The simpler qualitative parameters, such as internal enhancement pattern, the initial enhancement percentage, maximum enhancement, slope, and kinetic enhancement curve, have been shown significantly correlated with LVI by other investigators, but little attention was paid to the relationship between quantitative parameters of DCE-MRI and LVI. Thus, we developed this novel model to preoperatively predict LVI and clinical outcome of BC patients in this study. Kep, one of the pharmacokinetic parameters of DCE-MRI, is the rate constant of diffusion for contrast agent from the extravascular space into the intravascular space, which depends primarily on the capillary permeability and the permeability surface area [9, 10, 18]. Our study showed that LVI-positive patients had a higher Kep value than LVI-negative patients (0.92 ± 0.30 vs. 0.81 ± 0.23, P = 0.012), and the Kep value was associated with LVI-positive status (OR = 5.52, P = 0.016). This finding is in line with previous findings: LVI strongly correlates with a high peritumoral lymphovascular density and more aggressive neovascularization, and these alterations induce differences in the volume and flow of blood in the tumor microcirculatory environment [2, 6, 9, 27]. However, we found no significant differences in Ktrans or Ve between LVI-positive and LVI-negative patients, both of which are important markers of vascular permeability. A possible explanation may be as follows: Ktrans, Kep, and Ve will be affected by multiple factors, including blood perfusions such as cardiac output, hypertension, the circulatory system of an individual, and other physiologic parameters such as tumor cellularity, capillary bed perfusion, microvessel density of the tumors and their permeability [9, 28]. Moreover, perfusion status, such as cardiac output and blood pressure, can easily cause changes in the flow of contrast agents in the tissue, thereby affecting the stability of pharmacokinetic parameters. Ktrans value measures the joint effect of the plasma flow and tissue permeability properties and is therefore sensitive to these physiological factors. However, Kep tends to be relatively stable in describing actual tumor capillary permeability , because it is less sensitive to the absolute value of the contrasts agent concentration. In addition, one thing that probably affect the estimation of Ktrans is the AIF method. Since a population-based AIF is used in this study, it may not be the most accurate one for each individual, and individualized AIF may be more accurate for Ktrans. This may be the reason why we only found a significant difference in Kep but no difference in Ktrans between LVI-positive and LVI-negative groups. Furthermore, another reason for a correlation with Kep but not with Ktrans or Ve in our study could be due to the complexity of the underlying pathophysiology of heterogeneous BC. Thus, our study showed that Kep might be a more stable parameter than Ktrans and Ve, consistent with the findings in a previous study . Also consistent with previous studies, our study showed that LVI is a risk factor for axillary and distant metastasis [14, 15, 29, 30].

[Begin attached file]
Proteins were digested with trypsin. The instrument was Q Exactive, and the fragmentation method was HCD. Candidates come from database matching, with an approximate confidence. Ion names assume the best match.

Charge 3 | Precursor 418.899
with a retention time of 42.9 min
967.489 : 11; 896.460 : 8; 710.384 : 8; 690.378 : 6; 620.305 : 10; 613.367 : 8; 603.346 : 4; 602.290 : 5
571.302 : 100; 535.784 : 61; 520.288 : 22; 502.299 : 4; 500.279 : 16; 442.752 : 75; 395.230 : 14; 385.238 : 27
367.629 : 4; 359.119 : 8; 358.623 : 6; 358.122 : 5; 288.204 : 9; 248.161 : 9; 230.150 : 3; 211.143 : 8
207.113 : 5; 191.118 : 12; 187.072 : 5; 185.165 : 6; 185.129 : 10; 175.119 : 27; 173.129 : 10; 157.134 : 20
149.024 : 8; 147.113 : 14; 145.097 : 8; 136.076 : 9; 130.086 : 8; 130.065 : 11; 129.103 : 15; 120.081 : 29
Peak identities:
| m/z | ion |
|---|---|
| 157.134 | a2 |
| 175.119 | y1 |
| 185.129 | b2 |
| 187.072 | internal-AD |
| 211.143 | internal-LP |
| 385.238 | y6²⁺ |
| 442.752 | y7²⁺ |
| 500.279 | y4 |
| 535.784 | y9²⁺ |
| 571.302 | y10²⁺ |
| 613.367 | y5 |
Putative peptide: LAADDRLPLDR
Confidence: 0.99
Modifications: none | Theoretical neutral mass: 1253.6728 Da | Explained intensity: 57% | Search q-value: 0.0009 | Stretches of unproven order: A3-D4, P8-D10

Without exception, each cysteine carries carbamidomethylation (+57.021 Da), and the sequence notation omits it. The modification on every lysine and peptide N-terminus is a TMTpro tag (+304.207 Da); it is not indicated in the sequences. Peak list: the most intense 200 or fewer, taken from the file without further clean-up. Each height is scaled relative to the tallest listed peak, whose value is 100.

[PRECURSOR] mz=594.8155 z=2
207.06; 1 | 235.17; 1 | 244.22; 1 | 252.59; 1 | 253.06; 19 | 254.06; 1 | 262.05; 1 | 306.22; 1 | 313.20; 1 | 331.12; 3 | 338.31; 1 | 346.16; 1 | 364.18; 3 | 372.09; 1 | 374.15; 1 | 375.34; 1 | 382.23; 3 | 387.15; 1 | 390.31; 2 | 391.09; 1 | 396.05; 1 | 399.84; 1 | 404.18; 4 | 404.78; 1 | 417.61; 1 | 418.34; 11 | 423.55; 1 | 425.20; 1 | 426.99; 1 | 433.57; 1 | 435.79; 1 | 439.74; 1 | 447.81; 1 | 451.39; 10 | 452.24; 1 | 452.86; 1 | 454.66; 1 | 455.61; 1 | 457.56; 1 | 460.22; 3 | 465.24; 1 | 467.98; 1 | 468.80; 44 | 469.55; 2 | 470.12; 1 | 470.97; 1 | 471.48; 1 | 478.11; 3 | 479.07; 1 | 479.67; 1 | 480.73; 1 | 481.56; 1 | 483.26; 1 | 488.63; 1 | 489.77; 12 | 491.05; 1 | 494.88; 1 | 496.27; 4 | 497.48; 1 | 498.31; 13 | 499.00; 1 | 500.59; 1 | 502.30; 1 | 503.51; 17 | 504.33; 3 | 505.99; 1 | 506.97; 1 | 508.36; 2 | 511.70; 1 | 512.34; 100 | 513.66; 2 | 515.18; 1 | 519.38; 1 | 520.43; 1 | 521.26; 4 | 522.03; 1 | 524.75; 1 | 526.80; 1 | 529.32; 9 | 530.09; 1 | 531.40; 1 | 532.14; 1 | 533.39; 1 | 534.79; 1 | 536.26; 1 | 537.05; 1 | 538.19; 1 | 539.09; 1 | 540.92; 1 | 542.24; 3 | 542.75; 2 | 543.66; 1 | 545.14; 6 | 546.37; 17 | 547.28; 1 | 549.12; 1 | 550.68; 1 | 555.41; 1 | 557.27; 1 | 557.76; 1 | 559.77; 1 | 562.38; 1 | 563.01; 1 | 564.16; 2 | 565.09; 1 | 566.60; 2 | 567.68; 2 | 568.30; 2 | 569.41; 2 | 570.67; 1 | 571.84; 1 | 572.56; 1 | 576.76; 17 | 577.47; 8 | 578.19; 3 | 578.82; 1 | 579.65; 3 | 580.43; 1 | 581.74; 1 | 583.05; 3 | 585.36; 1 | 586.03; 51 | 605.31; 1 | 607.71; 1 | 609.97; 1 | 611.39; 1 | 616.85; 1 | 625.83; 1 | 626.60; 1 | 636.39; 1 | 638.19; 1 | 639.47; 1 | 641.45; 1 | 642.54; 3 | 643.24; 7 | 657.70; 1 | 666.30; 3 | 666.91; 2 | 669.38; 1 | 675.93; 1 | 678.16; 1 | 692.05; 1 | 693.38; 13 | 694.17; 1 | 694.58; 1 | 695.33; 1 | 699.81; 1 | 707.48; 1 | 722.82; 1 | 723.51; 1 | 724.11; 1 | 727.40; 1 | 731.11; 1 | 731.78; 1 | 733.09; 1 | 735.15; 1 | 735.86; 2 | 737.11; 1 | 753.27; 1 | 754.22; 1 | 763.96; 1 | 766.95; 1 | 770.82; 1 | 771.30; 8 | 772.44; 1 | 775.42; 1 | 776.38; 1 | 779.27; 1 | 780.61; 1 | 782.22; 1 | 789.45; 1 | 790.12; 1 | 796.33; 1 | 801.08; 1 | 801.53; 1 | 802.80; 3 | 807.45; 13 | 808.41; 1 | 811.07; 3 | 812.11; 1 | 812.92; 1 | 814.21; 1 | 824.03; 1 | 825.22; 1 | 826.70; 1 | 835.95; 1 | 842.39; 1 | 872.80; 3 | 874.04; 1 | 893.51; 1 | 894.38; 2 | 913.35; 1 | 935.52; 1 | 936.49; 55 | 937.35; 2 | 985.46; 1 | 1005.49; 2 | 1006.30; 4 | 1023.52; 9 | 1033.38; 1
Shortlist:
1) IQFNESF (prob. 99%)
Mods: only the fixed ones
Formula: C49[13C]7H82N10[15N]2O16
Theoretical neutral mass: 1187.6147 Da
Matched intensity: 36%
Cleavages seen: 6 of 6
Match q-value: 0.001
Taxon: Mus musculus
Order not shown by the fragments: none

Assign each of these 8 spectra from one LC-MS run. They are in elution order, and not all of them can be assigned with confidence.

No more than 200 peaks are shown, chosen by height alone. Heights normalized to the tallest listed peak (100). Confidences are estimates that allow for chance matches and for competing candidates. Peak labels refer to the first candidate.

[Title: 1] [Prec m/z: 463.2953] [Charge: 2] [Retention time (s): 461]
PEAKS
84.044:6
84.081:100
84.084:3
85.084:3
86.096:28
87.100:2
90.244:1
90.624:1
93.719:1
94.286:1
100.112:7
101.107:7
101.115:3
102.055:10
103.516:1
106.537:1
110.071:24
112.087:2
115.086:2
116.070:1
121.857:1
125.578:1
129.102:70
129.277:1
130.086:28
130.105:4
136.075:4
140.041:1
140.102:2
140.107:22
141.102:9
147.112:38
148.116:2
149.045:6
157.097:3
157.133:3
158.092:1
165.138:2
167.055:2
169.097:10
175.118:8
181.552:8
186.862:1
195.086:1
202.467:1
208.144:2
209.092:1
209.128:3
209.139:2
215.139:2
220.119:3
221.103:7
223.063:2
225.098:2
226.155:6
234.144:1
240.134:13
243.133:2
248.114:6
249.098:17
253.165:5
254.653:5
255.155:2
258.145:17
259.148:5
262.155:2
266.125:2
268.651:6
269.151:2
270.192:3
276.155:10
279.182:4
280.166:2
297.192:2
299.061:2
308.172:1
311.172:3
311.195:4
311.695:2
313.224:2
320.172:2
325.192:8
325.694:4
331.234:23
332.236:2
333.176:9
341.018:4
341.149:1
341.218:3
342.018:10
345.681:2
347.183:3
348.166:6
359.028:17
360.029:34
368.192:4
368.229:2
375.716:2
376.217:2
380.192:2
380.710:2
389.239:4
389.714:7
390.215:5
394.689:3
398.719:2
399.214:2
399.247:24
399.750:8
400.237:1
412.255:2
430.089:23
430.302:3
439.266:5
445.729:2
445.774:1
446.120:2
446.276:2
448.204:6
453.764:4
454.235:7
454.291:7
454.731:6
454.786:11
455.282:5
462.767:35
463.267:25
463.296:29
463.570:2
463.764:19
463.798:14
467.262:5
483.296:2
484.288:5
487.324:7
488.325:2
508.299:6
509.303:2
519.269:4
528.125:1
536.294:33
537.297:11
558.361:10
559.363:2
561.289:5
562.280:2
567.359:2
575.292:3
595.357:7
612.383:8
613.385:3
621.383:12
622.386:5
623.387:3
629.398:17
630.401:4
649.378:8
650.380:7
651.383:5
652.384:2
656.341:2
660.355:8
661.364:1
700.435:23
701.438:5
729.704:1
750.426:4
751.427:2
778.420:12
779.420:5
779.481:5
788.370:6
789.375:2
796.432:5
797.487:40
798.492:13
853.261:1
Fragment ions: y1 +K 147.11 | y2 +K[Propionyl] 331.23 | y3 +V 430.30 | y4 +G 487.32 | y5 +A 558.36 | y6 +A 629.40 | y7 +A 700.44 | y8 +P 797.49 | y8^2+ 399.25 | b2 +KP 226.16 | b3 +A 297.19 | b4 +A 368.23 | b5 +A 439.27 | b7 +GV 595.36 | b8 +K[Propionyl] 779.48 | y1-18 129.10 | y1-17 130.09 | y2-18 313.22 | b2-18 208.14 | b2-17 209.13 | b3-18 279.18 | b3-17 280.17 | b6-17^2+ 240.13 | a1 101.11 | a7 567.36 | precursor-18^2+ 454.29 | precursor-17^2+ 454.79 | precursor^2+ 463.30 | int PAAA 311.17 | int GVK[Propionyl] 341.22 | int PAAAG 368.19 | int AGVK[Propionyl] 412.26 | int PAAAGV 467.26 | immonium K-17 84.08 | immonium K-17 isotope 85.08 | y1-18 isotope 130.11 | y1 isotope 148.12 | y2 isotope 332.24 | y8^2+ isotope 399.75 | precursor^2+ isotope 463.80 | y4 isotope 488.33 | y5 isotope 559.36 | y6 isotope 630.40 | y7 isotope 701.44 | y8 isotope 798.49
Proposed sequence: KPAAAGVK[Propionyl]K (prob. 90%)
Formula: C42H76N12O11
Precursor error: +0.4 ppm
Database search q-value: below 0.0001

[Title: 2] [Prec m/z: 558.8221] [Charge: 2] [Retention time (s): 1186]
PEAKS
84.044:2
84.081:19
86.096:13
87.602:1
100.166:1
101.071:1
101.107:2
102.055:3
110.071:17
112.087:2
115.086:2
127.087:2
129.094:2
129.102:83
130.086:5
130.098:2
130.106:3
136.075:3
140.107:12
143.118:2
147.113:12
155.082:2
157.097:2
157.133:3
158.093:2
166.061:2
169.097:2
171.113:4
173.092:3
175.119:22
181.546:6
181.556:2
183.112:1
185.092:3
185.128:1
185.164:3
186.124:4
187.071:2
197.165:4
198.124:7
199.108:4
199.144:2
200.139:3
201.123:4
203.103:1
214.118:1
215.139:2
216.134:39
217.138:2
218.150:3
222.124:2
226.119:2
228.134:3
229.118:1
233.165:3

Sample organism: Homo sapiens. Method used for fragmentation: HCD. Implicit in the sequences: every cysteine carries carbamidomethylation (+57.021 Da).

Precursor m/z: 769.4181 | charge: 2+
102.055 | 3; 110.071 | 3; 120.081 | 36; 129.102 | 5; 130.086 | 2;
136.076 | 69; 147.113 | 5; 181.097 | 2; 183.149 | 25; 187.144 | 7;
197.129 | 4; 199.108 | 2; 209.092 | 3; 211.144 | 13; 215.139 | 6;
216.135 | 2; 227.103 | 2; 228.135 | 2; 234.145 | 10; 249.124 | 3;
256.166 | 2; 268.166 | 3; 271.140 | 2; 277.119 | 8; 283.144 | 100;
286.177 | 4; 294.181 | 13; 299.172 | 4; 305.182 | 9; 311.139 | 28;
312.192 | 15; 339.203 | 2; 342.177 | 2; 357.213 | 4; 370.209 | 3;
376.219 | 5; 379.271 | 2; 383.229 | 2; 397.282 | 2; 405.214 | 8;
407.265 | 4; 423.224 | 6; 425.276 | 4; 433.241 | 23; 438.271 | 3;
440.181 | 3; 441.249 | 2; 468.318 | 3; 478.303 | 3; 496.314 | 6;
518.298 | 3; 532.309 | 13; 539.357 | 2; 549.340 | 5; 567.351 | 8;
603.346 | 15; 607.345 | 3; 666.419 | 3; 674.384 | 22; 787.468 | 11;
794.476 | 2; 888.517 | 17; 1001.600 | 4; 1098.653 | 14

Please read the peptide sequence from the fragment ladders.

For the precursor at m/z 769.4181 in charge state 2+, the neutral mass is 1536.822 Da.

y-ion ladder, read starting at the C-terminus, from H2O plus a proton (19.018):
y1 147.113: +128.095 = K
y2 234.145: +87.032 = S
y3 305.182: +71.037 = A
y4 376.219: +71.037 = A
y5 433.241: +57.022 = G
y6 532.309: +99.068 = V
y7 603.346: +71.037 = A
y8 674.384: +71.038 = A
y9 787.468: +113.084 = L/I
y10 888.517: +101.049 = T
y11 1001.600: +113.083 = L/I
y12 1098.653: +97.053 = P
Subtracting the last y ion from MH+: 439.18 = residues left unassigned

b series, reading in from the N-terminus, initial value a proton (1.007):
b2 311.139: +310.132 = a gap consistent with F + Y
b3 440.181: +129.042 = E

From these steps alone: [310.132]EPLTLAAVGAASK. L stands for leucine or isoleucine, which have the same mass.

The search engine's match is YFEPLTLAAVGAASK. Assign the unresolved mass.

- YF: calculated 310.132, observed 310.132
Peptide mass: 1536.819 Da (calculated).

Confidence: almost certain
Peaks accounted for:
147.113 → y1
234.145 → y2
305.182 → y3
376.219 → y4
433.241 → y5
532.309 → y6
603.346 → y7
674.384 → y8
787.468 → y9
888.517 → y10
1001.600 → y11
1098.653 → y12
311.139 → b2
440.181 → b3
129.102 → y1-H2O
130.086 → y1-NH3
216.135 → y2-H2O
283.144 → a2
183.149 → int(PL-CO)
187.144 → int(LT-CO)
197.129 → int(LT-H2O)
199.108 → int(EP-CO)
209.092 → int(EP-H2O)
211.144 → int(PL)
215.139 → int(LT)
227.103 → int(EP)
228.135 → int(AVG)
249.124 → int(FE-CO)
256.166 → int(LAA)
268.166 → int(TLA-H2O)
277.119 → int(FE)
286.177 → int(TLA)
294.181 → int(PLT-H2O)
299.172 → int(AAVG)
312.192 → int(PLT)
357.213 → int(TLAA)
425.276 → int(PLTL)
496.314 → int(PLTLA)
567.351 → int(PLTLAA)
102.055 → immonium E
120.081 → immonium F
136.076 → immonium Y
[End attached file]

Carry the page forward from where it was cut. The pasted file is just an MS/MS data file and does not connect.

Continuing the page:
In the present study, we combined the Kep value and N stage to predict the histopathology LVI status. ROC analysis showed that the combined-predicted LVI model achieved moderate performance in predicting LVI, with an accuracy of 0.735 and a specificity of 0.801. However, the combined-predicted LVI model overestimates the LVI + case (combined-predicted LVI + 51 vs. histological LVI + 43) based on the cutoff point value determined by the largest Youden index. We used the chi-squared test to analyze these data, and the results showed that there were no significant differences (P = 0.405). A similar result was also found in previous studies for a model that predicted LVI in hepatocellular carcinoma (predicted LVI + 176 vs. histological LVI + 115) and gastric cancer patients (predicted LVI + 87 vs. histological LVI + 68) [3, 31]. A potential explanation for this result may be as follow: The cutoff point value determined by the largest Youden index may lead to a higher rate of false-positive for LVI cases. Therefore, more threshold selection strategies and better biomarkers need to be explored to improve the specificity of the prediction model in future research.